The study found that disposable surgical masks offer the best acoustic performance among all tested, Corey said. Loosely woven 100% cotton masks also perform well but, as shown in a study by other Illinois researchers, they may not be as effective as surgical masks at blocking respiratory droplets. That study showed that tightly woven cotton and blended fabrics may block more droplets, but Corey’s team found that they also block more sound. Based on the droplet study, Corey suggested that multilayer masks made of loosely woven cotton may offer a reasonable compromise between droplet-blocking efficiency and acoustic performance.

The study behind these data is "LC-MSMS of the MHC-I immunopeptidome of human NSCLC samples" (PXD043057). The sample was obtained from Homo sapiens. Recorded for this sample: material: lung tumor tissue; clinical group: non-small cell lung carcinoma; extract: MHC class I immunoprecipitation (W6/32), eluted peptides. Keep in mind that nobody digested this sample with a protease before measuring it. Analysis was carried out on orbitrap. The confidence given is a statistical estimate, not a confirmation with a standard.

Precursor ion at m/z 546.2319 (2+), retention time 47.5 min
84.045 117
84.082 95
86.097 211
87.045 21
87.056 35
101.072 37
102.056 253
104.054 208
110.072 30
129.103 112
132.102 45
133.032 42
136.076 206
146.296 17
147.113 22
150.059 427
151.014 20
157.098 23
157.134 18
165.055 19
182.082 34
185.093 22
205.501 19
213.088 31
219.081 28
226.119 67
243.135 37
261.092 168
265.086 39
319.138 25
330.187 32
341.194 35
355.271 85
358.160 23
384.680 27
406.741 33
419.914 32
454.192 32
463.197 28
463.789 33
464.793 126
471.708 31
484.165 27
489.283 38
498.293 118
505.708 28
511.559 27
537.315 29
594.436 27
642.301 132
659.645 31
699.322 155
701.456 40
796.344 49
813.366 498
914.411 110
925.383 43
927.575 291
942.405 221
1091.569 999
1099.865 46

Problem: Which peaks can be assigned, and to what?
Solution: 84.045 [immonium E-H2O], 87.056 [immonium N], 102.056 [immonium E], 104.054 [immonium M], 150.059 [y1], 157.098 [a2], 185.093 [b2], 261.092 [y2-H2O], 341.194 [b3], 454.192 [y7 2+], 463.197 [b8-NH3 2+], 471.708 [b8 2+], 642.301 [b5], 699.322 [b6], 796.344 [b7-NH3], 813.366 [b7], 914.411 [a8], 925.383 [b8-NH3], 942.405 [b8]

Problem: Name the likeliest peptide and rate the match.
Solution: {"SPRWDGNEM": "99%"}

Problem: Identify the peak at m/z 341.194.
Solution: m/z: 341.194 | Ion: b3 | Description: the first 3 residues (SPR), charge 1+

The good news is that most masks do not completely block sound, they simply deflect it away from the mouth. This detail means that simple amplification devices can make masked speech more accessible to everyone. In particular, the lapel microphones that are already used in many classrooms and lecture halls are only mildly affected by face masks. Many hearing aids support remote microphone accessories that are also worn near the lapel.
The results of the team’s new study evaluating the acoustic effects of face masks on speech are published in The Journal of the Acoustical Society of America.
Release date: 23 December 2020
Source: University of Illinois